- Set expectations for successfully understanding each team’s roles and responsibilities.
2. How do you match specific talent needs? What’s your competency mapping process?
Competency mapping, the process of identifying MSP engineers’ specific skills, abilities, knowledge, and behaviors, is required to effectively and efficiently place staffing within the MSP space. By evaluating the suitability of each engineer for each identified role, the staffing services provider can better align both hard and soft skills with each customer’s needs.
Then the staffing services provider should ask you to choose from a pool of engineers that match your needs. You must have a hands-on role in the process, participating in multiple virtual interviews with prospective candidates, asking for additional candidates based on your feedback, and assessing them to validate their experience. Once you identify the right match, the hired engineer(s) should be able to work with your team as early as the next day.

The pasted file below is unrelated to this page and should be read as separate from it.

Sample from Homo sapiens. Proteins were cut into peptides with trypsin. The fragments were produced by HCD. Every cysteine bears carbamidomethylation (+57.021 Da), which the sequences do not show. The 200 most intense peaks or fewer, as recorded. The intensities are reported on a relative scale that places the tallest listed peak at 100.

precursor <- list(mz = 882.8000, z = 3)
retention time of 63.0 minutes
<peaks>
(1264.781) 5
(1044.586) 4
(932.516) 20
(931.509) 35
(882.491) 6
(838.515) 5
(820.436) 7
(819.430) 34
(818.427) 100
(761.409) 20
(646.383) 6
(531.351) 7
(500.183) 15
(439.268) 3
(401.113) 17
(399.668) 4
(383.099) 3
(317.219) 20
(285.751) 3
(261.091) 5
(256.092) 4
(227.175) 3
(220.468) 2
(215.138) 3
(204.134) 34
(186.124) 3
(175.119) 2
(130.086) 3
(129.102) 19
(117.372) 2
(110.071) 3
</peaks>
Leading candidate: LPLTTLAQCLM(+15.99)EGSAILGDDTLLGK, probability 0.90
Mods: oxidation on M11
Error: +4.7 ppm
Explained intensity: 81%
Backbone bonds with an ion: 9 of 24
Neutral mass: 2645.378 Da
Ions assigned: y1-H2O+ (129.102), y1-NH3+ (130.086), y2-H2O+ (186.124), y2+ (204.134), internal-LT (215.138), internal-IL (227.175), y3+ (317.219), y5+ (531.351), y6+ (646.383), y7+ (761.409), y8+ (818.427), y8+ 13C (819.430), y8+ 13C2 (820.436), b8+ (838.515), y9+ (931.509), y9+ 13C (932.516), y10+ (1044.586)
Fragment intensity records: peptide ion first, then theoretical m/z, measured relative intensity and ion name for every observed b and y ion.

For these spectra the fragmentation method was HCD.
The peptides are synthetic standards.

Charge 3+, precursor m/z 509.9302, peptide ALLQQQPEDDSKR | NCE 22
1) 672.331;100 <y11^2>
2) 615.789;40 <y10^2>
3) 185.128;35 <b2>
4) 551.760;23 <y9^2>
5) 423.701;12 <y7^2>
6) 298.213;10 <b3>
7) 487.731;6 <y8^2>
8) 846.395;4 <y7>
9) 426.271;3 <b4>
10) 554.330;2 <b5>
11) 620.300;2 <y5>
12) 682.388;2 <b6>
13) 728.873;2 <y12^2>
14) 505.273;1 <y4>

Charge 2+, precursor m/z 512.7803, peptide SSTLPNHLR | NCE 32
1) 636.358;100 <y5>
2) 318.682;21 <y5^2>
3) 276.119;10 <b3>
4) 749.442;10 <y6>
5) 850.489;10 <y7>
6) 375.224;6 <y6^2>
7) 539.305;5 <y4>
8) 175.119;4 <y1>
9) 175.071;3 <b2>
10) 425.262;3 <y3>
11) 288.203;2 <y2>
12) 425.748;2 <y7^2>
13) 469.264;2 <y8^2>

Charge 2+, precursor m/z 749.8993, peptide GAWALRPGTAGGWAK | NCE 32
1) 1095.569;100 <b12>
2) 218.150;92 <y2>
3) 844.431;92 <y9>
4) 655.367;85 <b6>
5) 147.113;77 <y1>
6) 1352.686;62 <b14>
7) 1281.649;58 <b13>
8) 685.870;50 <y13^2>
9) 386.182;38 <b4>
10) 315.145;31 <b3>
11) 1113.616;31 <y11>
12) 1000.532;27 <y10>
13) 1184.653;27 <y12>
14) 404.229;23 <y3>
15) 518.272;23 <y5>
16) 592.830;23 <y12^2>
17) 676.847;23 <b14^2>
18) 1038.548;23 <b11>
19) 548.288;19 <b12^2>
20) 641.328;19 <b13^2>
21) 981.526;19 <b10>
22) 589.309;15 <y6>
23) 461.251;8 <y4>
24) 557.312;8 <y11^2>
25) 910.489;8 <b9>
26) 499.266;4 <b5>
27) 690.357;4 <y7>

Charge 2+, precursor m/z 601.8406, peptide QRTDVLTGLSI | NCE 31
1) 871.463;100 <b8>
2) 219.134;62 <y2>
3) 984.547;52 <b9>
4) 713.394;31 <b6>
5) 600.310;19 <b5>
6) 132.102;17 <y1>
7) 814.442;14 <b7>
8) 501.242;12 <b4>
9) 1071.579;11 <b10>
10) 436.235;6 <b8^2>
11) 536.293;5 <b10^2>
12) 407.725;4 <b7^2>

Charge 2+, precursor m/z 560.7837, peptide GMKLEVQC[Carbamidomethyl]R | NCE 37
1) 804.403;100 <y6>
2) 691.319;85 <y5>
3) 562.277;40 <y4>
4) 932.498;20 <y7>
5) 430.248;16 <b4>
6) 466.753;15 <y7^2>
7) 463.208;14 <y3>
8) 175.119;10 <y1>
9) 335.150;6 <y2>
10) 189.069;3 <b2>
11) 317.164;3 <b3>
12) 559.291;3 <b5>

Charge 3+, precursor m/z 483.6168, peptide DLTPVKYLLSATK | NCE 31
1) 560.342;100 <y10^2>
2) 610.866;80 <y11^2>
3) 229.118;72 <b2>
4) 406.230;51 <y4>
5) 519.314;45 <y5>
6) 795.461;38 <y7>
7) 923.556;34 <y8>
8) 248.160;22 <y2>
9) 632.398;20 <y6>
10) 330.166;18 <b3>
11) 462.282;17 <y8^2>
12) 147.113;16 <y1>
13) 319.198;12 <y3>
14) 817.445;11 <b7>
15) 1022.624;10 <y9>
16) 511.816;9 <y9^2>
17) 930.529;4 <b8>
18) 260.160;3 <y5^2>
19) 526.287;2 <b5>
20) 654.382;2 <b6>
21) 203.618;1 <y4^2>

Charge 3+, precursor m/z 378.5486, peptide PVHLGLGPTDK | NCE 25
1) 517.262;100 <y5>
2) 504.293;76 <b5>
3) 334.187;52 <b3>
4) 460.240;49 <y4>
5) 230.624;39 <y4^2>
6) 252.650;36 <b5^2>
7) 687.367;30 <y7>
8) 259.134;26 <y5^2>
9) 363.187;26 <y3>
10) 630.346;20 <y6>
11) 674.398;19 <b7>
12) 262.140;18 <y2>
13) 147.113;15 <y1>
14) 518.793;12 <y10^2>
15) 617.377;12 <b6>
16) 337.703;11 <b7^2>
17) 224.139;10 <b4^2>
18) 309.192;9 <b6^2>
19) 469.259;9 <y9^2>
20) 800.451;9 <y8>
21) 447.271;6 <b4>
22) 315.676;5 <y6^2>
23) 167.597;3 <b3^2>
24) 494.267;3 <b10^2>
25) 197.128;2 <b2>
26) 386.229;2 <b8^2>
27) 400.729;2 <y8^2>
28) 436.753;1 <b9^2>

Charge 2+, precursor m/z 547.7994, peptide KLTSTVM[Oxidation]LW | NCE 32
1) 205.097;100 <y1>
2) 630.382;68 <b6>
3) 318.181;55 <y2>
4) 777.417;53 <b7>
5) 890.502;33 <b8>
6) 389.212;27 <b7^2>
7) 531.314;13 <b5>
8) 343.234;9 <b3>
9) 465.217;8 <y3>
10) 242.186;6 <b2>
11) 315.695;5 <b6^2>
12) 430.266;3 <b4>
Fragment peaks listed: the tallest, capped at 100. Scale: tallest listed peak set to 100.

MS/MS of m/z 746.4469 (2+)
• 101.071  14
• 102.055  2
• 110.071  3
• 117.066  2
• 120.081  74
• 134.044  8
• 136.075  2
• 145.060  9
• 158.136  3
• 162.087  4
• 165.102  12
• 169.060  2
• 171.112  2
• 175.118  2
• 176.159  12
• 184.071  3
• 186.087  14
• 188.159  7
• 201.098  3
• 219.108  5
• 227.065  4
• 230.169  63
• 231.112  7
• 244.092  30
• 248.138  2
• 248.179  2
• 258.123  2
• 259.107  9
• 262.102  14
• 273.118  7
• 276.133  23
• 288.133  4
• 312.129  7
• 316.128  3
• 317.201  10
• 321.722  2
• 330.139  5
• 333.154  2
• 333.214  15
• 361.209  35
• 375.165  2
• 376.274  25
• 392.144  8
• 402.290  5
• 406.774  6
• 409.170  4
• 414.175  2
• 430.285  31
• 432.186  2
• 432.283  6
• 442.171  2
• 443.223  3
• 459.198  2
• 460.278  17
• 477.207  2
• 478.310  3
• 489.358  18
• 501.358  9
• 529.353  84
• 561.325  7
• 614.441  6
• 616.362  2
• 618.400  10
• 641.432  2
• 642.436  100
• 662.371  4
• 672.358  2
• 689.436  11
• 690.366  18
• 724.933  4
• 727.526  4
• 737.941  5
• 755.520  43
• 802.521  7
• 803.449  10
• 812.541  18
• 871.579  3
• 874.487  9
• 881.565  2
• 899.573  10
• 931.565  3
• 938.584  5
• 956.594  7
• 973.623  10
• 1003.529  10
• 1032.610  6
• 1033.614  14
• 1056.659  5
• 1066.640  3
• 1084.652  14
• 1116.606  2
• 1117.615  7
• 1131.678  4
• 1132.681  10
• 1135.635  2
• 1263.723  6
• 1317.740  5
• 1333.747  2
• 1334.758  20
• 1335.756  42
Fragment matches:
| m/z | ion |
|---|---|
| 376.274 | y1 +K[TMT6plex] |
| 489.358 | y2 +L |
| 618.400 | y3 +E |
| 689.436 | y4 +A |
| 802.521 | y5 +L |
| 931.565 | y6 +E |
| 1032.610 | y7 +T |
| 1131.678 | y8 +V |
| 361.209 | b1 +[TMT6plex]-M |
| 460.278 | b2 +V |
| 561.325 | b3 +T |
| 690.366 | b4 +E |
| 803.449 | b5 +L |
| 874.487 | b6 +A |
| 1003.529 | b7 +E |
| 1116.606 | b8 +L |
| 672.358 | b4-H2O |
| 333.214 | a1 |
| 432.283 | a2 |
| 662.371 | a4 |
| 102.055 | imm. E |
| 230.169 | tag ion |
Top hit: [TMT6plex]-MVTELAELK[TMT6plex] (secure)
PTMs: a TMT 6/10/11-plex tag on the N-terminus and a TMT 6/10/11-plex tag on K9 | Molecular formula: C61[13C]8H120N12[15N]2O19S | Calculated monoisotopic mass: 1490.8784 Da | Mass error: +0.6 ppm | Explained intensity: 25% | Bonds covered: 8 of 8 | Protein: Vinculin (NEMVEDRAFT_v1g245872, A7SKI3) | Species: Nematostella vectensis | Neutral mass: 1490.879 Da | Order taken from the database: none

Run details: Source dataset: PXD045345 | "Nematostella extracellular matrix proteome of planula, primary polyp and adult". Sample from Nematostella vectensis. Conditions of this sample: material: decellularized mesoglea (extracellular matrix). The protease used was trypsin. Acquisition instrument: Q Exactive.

3. What hours are engineers available?
What are their shift schedules? Many remote staffing providers only offer 9-5, Monday-Friday. More often than not, they favor extending the support window, but simply don’t have the bandwidth or internal resources to pull it off. If you have clients based across multiple time zones or overseas, make sure you are evaluating staffing services providers that offer 24x7x365 support. Otherwise, downtime, loss of productivity, and lack of response can irritate your clients when an outage occurs over the weekend or after-hours and isn’t identified, acknowledged, or resolved until Monday morning. Additionally, make sure the staffing provider offers engineers that monitor your key server and applications around the clock and look for common disruptions and issues.
4. Do you have contracts and bonds in place for engineers?